When feeling stressed or in pain, try to sit with it. If you run, you stay in fight or flight mode which increases adrenaline and stress and worsens our health. Allow yourself to acclimate to your situation without resistance. Resistance to anything in life increases its power over us. If we can learn to stop resisting what is, it leads to comfort in uncomfortable situations. We learn to accept what is happening in the moment, without panic, worry, fear, or anger. This then leads to easier acceptance of other life changes and challenges.

If we can learn to sit with our pain and become as stoic as possible, our emotions will not feed the physical symptoms, and vice versa. Please understand that this is a daily practice and if you are dedicated, you will see results. For more on this, please see my article called, The impact stress and emotions have on our health.

Regarding emotions, we must be so careful because when we are filled with anger, fear, hatred, jealousy, bitterness, resentment, and other similar emotions, we activate stress hormones that prevent us from healing. This is why learning to sit with all of life’s ups and downs, rather than run from or resist them, is so important.

I would like to end this with one of my favorite affirmations that helps me with pain and unwanted emotions, or simply when life is not going as I want or planned. It comes from Louise Hay – “I relax into the flow of life and life flows through me with ease.”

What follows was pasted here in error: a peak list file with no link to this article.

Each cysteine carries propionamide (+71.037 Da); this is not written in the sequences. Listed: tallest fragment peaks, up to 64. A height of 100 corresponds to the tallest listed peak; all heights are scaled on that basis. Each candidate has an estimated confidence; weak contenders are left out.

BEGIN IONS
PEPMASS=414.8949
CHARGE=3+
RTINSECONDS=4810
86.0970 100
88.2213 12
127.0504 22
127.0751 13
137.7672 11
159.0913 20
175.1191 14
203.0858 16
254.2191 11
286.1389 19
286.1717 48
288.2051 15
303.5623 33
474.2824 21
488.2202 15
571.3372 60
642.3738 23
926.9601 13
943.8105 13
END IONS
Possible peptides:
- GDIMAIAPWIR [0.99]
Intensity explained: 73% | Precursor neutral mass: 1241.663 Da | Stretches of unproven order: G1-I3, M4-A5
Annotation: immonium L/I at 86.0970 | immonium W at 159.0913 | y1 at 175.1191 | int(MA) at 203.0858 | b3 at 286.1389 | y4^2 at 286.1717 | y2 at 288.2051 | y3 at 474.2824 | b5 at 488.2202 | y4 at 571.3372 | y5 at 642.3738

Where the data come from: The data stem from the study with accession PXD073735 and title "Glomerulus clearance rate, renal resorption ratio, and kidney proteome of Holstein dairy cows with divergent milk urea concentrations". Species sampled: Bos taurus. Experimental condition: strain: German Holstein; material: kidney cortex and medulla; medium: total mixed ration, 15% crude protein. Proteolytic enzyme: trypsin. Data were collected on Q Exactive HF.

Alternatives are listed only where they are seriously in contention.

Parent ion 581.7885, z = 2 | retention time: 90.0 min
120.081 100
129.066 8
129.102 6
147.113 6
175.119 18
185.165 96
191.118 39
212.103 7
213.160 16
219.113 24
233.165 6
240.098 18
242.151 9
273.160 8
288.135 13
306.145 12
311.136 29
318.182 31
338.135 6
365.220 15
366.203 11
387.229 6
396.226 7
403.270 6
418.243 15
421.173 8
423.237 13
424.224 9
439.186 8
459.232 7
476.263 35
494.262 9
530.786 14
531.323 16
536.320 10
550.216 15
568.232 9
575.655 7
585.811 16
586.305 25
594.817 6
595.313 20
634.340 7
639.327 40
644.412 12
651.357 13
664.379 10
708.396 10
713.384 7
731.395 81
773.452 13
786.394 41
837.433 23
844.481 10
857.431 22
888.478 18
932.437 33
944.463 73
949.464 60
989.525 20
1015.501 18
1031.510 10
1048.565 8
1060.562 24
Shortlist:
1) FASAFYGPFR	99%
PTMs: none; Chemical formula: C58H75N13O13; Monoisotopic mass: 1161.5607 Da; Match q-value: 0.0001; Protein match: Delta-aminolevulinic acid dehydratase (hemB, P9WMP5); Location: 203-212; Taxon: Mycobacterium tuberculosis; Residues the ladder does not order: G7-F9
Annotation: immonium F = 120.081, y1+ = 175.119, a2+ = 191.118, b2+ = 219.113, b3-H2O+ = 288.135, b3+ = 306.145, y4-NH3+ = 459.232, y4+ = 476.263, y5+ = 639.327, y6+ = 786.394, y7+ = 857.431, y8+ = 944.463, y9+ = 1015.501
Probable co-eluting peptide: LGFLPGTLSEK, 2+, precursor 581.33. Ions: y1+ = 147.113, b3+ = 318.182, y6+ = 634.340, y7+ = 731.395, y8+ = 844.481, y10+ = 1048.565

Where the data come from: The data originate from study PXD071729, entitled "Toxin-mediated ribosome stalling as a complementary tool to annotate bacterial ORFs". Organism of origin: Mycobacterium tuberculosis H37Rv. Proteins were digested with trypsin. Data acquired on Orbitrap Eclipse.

Without having experienced pain and sorrow, we would never
know how to truly experience the joys and pleasures in life.

_________________________

Tom Seaman is a Certified Professional Life Coach in the area of health and wellness, and author of the book, Diagnosis Dystonia: Navigating the Journey, a comprehensive resource for anyone suffering with any life challenge. He is also a motivational speaker, chronic pain and dystonia awareness advocate, health blogger, volunteer for the Dystonia Medical Research Foundation (DMRF) as a support group leader, and is a member and writer for Chronic Illness Bloggers Network and The Wellness Universe. To learn more about Tom, get a copy of his book (also on Amazon), or schedule a free coaching consult, visit www.tomseamancoaching.com. Follow him on Twitter @Dystoniabook1 and Instagram.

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9 responses to “The power of sitting with pain to help overcome pain”

  1. Bren Murphy says:

    Hi Tom, thank you for sharing your journey, it is very heartening to see how you have persevered and overcome your challenges. I face my own challenges on an addiction level and your insights are certainly applicable across domains. Thank you.

    • Tom Seaman says:

      Thank you, Bren. I appreciate you saying that. I think many challenges we face in life, even if by a different name, come with many of the same obstacles and emotions.

  2. siobhan says:

    Collette,
    A wise being, Goenka, whom by mentioning, you introduced me to. I was wondering if you could say more about the 10 day retreat (good for you!) in 1977, and any thoughts re Vipassana practice and dystonia.

  3. siobhan says:

    There is so much value, Tom, in all you have said, it is a whole world of reflection to return to and gain from. Your story continues to be moving, accompanied by all you have learned and which you share.